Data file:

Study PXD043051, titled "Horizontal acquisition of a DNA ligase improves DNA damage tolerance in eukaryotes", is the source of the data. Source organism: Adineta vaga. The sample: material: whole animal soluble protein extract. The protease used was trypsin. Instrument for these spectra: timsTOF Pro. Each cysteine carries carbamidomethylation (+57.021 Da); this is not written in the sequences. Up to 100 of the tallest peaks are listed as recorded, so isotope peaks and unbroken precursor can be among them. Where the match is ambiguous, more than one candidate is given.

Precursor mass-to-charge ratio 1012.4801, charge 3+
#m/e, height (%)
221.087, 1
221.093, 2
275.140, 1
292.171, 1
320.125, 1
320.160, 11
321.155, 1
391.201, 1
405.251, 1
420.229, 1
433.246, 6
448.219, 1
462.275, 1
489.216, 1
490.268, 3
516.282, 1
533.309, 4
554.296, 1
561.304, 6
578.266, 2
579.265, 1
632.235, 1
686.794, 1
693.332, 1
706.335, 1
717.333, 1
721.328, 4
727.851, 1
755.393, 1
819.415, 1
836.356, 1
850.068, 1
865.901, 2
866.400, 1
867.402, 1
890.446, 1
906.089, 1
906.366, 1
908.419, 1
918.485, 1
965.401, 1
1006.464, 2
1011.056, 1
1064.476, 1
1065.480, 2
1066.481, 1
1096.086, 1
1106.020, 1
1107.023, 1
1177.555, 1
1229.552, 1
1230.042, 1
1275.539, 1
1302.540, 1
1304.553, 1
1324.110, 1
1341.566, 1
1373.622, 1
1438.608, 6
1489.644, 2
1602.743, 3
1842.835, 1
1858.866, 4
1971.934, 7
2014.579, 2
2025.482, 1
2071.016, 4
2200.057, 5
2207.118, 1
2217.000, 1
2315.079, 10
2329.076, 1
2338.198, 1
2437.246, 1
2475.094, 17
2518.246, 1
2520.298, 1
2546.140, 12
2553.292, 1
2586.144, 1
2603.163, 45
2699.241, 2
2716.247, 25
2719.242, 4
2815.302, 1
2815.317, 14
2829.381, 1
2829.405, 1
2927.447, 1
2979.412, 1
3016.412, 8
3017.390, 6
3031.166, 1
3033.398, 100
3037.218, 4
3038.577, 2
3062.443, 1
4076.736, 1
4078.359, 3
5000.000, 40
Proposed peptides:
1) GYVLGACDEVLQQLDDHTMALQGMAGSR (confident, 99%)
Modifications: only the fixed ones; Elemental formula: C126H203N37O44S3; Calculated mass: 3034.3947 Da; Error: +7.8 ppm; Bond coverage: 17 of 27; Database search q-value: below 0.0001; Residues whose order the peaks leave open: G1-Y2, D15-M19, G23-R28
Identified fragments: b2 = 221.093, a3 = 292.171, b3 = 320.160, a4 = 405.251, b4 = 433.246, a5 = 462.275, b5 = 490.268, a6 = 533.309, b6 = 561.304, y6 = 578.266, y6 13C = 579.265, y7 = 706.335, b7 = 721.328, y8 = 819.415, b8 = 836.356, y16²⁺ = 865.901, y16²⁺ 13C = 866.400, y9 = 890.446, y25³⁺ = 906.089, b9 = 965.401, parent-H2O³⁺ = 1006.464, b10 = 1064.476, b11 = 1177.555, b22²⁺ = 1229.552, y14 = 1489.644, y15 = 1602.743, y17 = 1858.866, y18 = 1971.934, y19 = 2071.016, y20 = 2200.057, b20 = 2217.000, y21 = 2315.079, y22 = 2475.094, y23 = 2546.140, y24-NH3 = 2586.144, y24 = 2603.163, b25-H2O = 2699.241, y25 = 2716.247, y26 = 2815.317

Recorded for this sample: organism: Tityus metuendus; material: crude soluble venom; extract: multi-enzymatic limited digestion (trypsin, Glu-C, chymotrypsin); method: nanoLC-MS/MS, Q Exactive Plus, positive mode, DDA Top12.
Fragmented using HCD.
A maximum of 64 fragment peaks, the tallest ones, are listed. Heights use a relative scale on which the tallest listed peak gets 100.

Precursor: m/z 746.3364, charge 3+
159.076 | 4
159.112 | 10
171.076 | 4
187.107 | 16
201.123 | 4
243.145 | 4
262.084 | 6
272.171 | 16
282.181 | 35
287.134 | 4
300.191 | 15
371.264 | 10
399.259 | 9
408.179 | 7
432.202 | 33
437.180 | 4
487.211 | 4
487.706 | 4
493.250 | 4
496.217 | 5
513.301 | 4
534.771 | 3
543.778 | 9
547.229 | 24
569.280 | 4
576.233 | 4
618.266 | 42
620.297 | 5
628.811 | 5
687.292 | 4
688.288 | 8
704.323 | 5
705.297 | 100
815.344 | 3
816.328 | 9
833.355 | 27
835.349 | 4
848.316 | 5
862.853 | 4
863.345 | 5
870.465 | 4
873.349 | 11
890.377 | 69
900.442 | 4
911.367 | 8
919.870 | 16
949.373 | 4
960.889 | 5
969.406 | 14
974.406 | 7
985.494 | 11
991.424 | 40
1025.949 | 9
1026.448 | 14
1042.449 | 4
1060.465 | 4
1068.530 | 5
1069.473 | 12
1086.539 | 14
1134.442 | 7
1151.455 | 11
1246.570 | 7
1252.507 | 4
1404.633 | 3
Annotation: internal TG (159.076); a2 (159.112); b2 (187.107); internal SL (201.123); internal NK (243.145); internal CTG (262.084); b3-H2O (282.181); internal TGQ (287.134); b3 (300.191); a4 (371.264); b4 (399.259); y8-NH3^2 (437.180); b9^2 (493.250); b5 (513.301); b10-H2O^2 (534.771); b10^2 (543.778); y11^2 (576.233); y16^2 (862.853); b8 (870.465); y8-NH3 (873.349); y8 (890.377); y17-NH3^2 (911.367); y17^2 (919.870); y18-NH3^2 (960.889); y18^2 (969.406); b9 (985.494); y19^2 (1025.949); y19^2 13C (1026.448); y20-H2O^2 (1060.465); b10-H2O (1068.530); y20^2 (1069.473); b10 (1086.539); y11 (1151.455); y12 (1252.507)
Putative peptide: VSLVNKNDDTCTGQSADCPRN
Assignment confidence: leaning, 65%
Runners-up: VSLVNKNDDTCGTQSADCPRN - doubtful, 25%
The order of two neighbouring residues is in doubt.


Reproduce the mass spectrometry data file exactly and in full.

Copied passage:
Study PXD043051, titled "Horizontal acquisition of a DNA ligase improves DNA damage tolerance in eukaryotes", is the source of the data. Source organism: Adineta vaga. The sample: material: whole animal soluble protein extract. The protease used was trypsin. Instrument for these spectra: timsTOF Pro. Each cysteine carries carbamidomethylation (+57.021 Da); this is not written in the sequences. Up to 100 of the tallest peaks are listed as recorded, so isotope peaks and unbroken precursor can be among them. Where the match is ambiguous, more than one candidate is given.

Precursor mass-to-charge ratio 1012.4801, charge 3+
#m/e, height (%)
221.087, 1
221.093, 2
275.140, 1
292.171, 1
320.125, 1
320.160, 11
321.155, 1
391.201, 1
405.251, 1
420.229, 1
433.246, 6
448.219, 1
462.275, 1
489.216, 1
490.268, 3
516.282, 1
533.309, 4
554.296, 1
561.304, 6
578.266, 2
579.265, 1
632.235, 1
686.794, 1
693.332, 1
706.335, 1
717.333, 1
721.328, 4
727.851, 1
755.393, 1
819.415, 1
836.356, 1
850.068, 1
865.901, 2
866.400, 1
867.402, 1
890.446, 1
906.089, 1
906.366, 1
908.419, 1
918.485, 1
965.401, 1
1006.464, 2
1011.056, 1
1064.476, 1
1065.480, 2
1066.481, 1
1096.086, 1
1106.020, 1
1107.023, 1
1177.555, 1
1229.552, 1
1230.042, 1
1275.539, 1
1302.540, 1
1304.553, 1
1324.110, 1
1341.566, 1
1373.622, 1
1438.608, 6
1489.644, 2
1602.743, 3
1842.835, 1
1858.866, 4
1971.934, 7
2014.579, 2
2025.482, 1
2071.016, 4
2200.057, 5
2207.118, 1
2217.000, 1
2315.079, 10
2329.076, 1
2338.198, 1
2437.246, 1
2475.094, 17
2518.246, 1
2520.298, 1
2546.140, 12
2553.292, 1
2586.144, 1
2603.163, 45
2699.241, 2
2716.247, 25
2719.242, 4
2815.302, 1
2815.317, 14
2829.381, 1
2829.405, 1
2927.447, 1
2979.412, 1
3016.412, 8
3017.390, 6
3031.166, 1
3033.398, 100
3037.218, 4
3038.577, 2
3062.443, 1
4076.736, 1
4078.359, 3
5000.000, 40
Proposed peptides:
1) GYVLGACDEVLQQLDDHTMALQGMAGSR (confident, 99%)
Modifications: only the fixed ones; Elemental formula: C126H203N37O44S3; Calculated mass: 3034.3947 Da; Error: +7.8 ppm; Bond coverage: 17 of 27; Database search q-value: below 0.0001; Residues whose order the peaks leave open: G1-Y2, D15-M19, G23-R28
Identified fragments: b2 = 221.093, a3 = 292.171, b3 = 320.160, a4 = 405.251, b4 = 433.246, a5 = 462.275, b5 = 490.268, a6 = 533.309, b6 = 561.304, y6 = 578.266, y6 13C = 579.265, y7 = 706.335, b7 = 721.328, y8 = 819.415, b8 = 836.356, y16²⁺ = 865.901, y16²⁺ 13C = 866.400, y9 = 890.446, y25³⁺ = 906.089, b9 = 965.401, parent-H2O³⁺ = 1006.464, b10 = 1064.476, b11 = 1177.555, b22²⁺ = 1229.552, y14 = 1489.644, y15 = 1602.743, y17 = 1858.866, y18 = 1971.934, y19 = 2071.016, y20 = 2200.057, b20 = 2217.000, y21 = 2315.079, y22 = 2475.094, y23 = 2546.140, y24-NH3 = 2586.144, y24 = 2603.163, b25-H2O = 2699.241, y25 = 2716.247, y26 = 2815.317

Recorded for this sample: organism: Tityus metuendus; material: crude soluble venom; extract: multi-enzymatic limited digestion (trypsin, Glu-C, chymotrypsin); method: nanoLC-MS/MS, Q Exactive Plus, positive mode, DDA Top12.
Fragmented using HCD.
A maximum of 64 fragment peaks, the tallest ones, are listed. Heights use a relative scale on which the tallest listed peak gets 100.

Precursor: m/z 746.3364, charge 3+
159.076 | 4
159.112 | 10
171.076 | 4
187.107 | 16
201.123 | 4
243.145 | 4
262.084 | 6
272.171 | 16
282.181 | 35
287.134 | 4
300.191 | 15
371.264 | 10
399.259 | 9
408.179 | 7
432.202 | 33
437.180 | 4
487.211 | 4
487.706 | 4
493.250 | 4
496.217 | 5
513.301 | 4
534.771 | 3
543.778 | 9
547.229 | 24
569.280 | 4
576.233 | 4
618.266 | 42
620.297 | 5
628.811 | 5
687.292 | 4
688.288 | 8
704.323 | 5
705.297 | 100
815.344 | 3
816.328 | 9
833.355 | 27
835.349 | 4
848.316 | 5
862.853 | 4
863.345 | 5
870.465 | 4
873.349 | 11
890.377 | 69
900.442 | 4
911.367 | 8
919.870 | 16
949.373 | 4
960.889 | 5
969.406 | 14
974.406 | 7
985.494 | 11
991.424 | 40
1025.949 | 9
1026.448 | 14
1042.449 | 4
1060.465 | 4
1068.530 | 5
1069.473 | 12
1086.539 | 14
1134.442 | 7
1151.455 | 11
1246.570 | 7
1252.507 | 4
1404.633 | 3
Annotation: internal TG (159.076); a2 (159.112); b2 (187.107); internal SL (201.123); internal NK (243.145); internal CTG (262.084); b3-H2O (282.181); internal TGQ (287.134); b3 (300.191); a4 (371.264); b4 (399.259); y8-NH3^2 (437.180); b9^2 (493.250); b5 (513.301); b10-H2O^2 (534.771); b10^2 (543.778); y11^2 (576.233); y16^2 (862.853); b8 (870.465); y8-NH3 (873.349); y8 (890.377); y17-NH3^2 (911.367); y17^2 (919.870); y18-NH3^2 (960.889); y18^2 (969.406); b9 (985.494); y19^2 (1025.949); y19^2 13C (1026.448); y20-H2O^2 (1060.465); b10-H2O (1068.530); y20^2 (1069.473); b10 (1086.539); y11 (1151.455); y12 (1252.507)
Putative peptide: VSLVNKNDDTCTGQSADCPRN
Assignment confidence: leaning, 65%
Runners-up: VSLVNKNDDTCGTQSADCPRN - doubtful, 25%
The order of two neighbouring residues is in doubt.